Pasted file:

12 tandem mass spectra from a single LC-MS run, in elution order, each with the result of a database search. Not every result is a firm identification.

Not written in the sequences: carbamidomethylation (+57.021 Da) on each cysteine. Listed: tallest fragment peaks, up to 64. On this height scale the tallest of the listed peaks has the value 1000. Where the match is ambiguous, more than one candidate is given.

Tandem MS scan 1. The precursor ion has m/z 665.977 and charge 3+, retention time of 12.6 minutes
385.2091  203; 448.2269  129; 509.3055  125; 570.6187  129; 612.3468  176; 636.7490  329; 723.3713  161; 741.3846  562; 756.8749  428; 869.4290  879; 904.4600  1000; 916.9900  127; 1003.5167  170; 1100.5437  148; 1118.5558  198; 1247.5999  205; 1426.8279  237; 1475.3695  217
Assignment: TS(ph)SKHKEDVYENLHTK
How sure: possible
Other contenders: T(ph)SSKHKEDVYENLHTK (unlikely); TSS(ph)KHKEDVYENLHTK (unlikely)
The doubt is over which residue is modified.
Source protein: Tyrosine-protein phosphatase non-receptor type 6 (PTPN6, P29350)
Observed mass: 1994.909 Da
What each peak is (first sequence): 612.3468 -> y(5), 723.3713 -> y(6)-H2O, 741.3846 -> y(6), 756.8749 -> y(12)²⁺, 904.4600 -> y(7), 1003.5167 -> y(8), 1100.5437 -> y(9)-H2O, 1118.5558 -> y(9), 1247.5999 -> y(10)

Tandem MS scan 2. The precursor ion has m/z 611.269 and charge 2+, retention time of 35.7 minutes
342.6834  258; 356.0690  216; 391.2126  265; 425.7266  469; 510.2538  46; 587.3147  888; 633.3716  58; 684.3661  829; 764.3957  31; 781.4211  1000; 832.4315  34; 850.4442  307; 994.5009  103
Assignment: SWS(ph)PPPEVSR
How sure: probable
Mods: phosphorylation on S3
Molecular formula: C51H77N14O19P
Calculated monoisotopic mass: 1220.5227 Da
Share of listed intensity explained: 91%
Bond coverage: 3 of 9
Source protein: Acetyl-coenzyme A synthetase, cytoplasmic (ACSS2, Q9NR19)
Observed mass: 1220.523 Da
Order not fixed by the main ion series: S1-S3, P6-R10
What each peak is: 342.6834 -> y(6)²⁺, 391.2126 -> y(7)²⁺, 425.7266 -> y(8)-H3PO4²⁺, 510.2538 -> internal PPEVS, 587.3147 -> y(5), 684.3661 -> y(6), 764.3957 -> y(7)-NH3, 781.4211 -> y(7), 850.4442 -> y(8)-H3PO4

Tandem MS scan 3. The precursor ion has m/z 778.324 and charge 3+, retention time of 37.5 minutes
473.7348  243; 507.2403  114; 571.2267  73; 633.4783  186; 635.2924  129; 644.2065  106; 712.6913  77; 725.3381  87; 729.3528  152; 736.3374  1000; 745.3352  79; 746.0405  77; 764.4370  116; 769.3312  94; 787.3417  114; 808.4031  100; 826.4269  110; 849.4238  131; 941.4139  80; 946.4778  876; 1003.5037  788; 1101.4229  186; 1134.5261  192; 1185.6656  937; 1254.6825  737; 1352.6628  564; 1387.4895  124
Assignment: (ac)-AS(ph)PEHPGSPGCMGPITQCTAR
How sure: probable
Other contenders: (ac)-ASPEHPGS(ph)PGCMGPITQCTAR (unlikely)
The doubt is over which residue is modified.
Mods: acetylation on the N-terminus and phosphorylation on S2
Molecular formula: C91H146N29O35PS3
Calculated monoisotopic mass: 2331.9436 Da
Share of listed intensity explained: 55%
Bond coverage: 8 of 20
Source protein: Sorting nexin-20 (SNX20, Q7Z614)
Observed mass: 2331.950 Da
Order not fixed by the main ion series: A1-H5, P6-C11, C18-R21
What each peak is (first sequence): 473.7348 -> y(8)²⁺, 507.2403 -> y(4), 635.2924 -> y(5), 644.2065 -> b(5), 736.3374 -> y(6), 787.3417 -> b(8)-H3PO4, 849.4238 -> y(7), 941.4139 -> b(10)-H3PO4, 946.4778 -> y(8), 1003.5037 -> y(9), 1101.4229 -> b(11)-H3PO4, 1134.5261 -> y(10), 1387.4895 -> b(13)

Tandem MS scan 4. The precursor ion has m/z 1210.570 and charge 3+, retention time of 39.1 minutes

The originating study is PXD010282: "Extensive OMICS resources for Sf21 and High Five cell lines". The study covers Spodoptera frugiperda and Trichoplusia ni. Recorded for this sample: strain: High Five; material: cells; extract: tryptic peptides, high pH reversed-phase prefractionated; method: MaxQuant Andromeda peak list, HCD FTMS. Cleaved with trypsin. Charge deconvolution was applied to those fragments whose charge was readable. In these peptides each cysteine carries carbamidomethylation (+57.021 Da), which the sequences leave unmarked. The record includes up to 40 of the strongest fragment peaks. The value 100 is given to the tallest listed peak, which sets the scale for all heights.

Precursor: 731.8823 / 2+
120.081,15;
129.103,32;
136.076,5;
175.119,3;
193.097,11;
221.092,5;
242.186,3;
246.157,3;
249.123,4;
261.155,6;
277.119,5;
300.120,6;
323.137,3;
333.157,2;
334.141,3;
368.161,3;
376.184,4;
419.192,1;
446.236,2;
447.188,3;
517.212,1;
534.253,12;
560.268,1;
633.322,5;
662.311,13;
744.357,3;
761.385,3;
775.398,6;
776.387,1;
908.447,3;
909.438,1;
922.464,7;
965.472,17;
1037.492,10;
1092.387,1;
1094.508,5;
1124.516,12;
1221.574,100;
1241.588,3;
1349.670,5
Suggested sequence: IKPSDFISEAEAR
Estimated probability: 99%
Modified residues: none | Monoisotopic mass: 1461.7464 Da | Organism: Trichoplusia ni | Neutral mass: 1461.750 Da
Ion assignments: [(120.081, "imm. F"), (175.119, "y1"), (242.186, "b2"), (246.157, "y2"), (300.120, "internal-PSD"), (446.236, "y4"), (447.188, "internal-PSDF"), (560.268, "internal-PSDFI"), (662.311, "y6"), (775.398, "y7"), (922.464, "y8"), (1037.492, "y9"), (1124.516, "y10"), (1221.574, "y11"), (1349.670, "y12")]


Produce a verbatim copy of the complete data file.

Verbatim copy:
12 tandem mass spectra from a single LC-MS run, in elution order, each with the result of a database search. Not every result is a firm identification.

Not written in the sequences: carbamidomethylation (+57.021 Da) on each cysteine. Listed: tallest fragment peaks, up to 64. On this height scale the tallest of the listed peaks has the value 1000. Where the match is ambiguous, more than one candidate is given.

Tandem MS scan 1. The precursor ion has m/z 665.977 and charge 3+, retention time of 12.6 minutes
385.2091  203; 448.2269  129; 509.3055  125; 570.6187  129; 612.3468  176; 636.7490  329; 723.3713  161; 741.3846  562; 756.8749  428; 869.4290  879; 904.4600  1000; 916.9900  127; 1003.5167  170; 1100.5437  148; 1118.5558  198; 1247.5999  205; 1426.8279  237; 1475.3695  217
Assignment: TS(ph)SKHKEDVYENLHTK
How sure: possible
Other contenders: T(ph)SSKHKEDVYENLHTK (unlikely); TSS(ph)KHKEDVYENLHTK (unlikely)
The doubt is over which residue is modified.
Source protein: Tyrosine-protein phosphatase non-receptor type 6 (PTPN6, P29350)
Observed mass: 1994.909 Da
What each peak is (first sequence): 612.3468 -> y(5), 723.3713 -> y(6)-H2O, 741.3846 -> y(6), 756.8749 -> y(12)²⁺, 904.4600 -> y(7), 1003.5167 -> y(8), 1100.5437 -> y(9)-H2O, 1118.5558 -> y(9), 1247.5999 -> y(10)

Tandem MS scan 2. The precursor ion has m/z 611.269 and charge 2+, retention time of 35.7 minutes
342.6834  258; 356.0690  216; 391.2126  265; 425.7266  469; 510.2538  46; 587.3147  888; 633.3716  58; 684.3661  829; 764.3957  31; 781.4211  1000; 832.4315  34; 850.4442  307; 994.5009  103
Assignment: SWS(ph)PPPEVSR
How sure: probable
Mods: phosphorylation on S3
Molecular formula: C51H77N14O19P
Calculated monoisotopic mass: 1220.5227 Da
Share of listed intensity explained: 91%
Bond coverage: 3 of 9
Source protein: Acetyl-coenzyme A synthetase, cytoplasmic (ACSS2, Q9NR19)
Observed mass: 1220.523 Da
Order not fixed by the main ion series: S1-S3, P6-R10
What each peak is: 342.6834 -> y(6)²⁺, 391.2126 -> y(7)²⁺, 425.7266 -> y(8)-H3PO4²⁺, 510.2538 -> internal PPEVS, 587.3147 -> y(5), 684.3661 -> y(6), 764.3957 -> y(7)-NH3, 781.4211 -> y(7), 850.4442 -> y(8)-H3PO4

Tandem MS scan 3. The precursor ion has m/z 778.324 and charge 3+, retention time of 37.5 minutes
473.7348  243; 507.2403  114; 571.2267  73; 633.4783  186; 635.2924  129; 644.2065  106; 712.6913  77; 725.3381  87; 729.3528  152; 736.3374  1000; 745.3352  79; 746.0405  77; 764.4370  116; 769.3312  94; 787.3417  114; 808.4031  100; 826.4269  110; 849.4238  131; 941.4139  80; 946.4778  876; 1003.5037  788; 1101.4229  186; 1134.5261  192; 1185.6656  937; 1254.6825  737; 1352.6628  564; 1387.4895  124
Assignment: (ac)-AS(ph)PEHPGSPGCMGPITQCTAR
How sure: probable
Other contenders: (ac)-ASPEHPGS(ph)PGCMGPITQCTAR (unlikely)
The doubt is over which residue is modified.
Mods: acetylation on the N-terminus and phosphorylation on S2
Molecular formula: C91H146N29O35PS3
Calculated monoisotopic mass: 2331.9436 Da
Share of listed intensity explained: 55%
Bond coverage: 8 of 20
Source protein: Sorting nexin-20 (SNX20, Q7Z614)
Observed mass: 2331.950 Da
Order not fixed by the main ion series: A1-H5, P6-C11, C18-R21
What each peak is (first sequence): 473.7348 -> y(8)²⁺, 507.2403 -> y(4), 635.2924 -> y(5), 644.2065 -> b(5), 736.3374 -> y(6), 787.3417 -> b(8)-H3PO4, 849.4238 -> y(7), 941.4139 -> b(10)-H3PO4, 946.4778 -> y(8), 1003.5037 -> y(9), 1101.4229 -> b(11)-H3PO4, 1134.5261 -> y(10), 1387.4895 -> b(13)

Tandem MS scan 4. The precursor ion has m/z 1210.570 and charge 3+, retention time of 39.1 minutes

The originating study is PXD010282: "Extensive OMICS resources for Sf21 and High Five cell lines". The study covers Spodoptera frugiperda and Trichoplusia ni. Recorded for this sample: strain: High Five; material: cells; extract: tryptic peptides, high pH reversed-phase prefractionated; method: MaxQuant Andromeda peak list, HCD FTMS. Cleaved with trypsin. Charge deconvolution was applied to those fragments whose charge was readable. In these peptides each cysteine carries carbamidomethylation (+57.021 Da), which the sequences leave unmarked. The record includes up to 40 of the strongest fragment peaks. The value 100 is given to the tallest listed peak, which sets the scale for all heights.

Precursor: 731.8823 / 2+
120.081,15;
129.103,32;
136.076,5;
175.119,3;
193.097,11;
221.092,5;
242.186,3;
246.157,3;
249.123,4;
261.155,6;
277.119,5;
300.120,6;
323.137,3;
333.157,2;
334.141,3;
368.161,3;
376.184,4;
419.192,1;
446.236,2;
447.188,3;
517.212,1;
534.253,12;
560.268,1;
633.322,5;
662.311,13;
744.357,3;
761.385,3;
775.398,6;
776.387,1;
908.447,3;
909.438,1;
922.464,7;
965.472,17;
1037.492,10;
1092.387,1;
1094.508,5;
1124.516,12;
1221.574,100;
1241.588,3;
1349.670,5
Suggested sequence: IKPSDFISEAEAR
Estimated probability: 99%
Modified residues: none | Monoisotopic mass: 1461.7464 Da | Organism: Trichoplusia ni | Neutral mass: 1461.750 Da
Ion assignments: [(120.081, "imm. F"), (175.119, "y1"), (242.186, "b2"), (246.157, "y2"), (300.120, "internal-PSD"), (446.236, "y4"), (447.188, "internal-PSDF"), (560.268, "internal-PSDFI"), (662.311, "y6"), (775.398, "y7"), (922.464, "y8"), (1037.492, "y9"), (1124.516, "y10"), (1221.574, "y11"), (1349.670, "y12")]